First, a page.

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The Necessity for Multi-disciplinary Research: Ralph Jacobi's Institute of Freshwater Studies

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In spite of many proposals, Australia has no national freshwater research centre. Thus the passing in the Senate of Ralph Jacobi's private member's bill for an Institute of Freshwater Studies in 1982 was unusual. His driving force was the need to overcome State boundaries and for research to inform policy and management of water resources. It gained widespread support, and not just from the parliamentary Labor Party, but was strongly opposed by the Fraser government, State and federal water bureaucracies, and the Commonwealth Scientific and Industrial Research Organisation (CSIRO). The election of 1983 prevented further discussion in parliament, but the proposal was part of the Labor Party platform taken to the election. An Interim Council set up to investigate whether or not such an institute should be established, but with narrow terms of reference very different from those in Jacobi's bill, sided with the large water bureaucracies and CSIRO, in spite of majority support for an institute. An institute was rejected and the government accepted the recommendation. Jacobi's proposal failed primarily because of a fear of independent advice by many in the bureaucracies, a potential loss of power and influence, and inter-governmental rivalries. The status quo remained; the bigger picture is still unseen.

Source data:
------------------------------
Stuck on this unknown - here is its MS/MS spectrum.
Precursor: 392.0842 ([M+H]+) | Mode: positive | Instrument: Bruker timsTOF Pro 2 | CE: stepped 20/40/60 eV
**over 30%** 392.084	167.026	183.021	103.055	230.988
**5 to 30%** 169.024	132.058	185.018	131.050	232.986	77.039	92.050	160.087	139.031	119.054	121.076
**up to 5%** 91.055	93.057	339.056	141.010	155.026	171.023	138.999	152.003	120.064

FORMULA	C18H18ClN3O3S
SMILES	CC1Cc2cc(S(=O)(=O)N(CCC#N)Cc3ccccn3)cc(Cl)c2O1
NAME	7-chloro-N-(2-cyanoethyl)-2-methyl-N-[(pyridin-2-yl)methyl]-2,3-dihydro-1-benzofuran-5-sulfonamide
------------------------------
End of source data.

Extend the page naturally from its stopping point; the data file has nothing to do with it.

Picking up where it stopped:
Keywords: CSIRO; Institute of Freshwater Studies; Ralph Jacobi; freshwater research and management; water polic; water politics

Document Type: Research Article


Affiliations: Fenner School of Environment and Society,Australian National University, Canberra, Australia

Publication date: March 1, 2012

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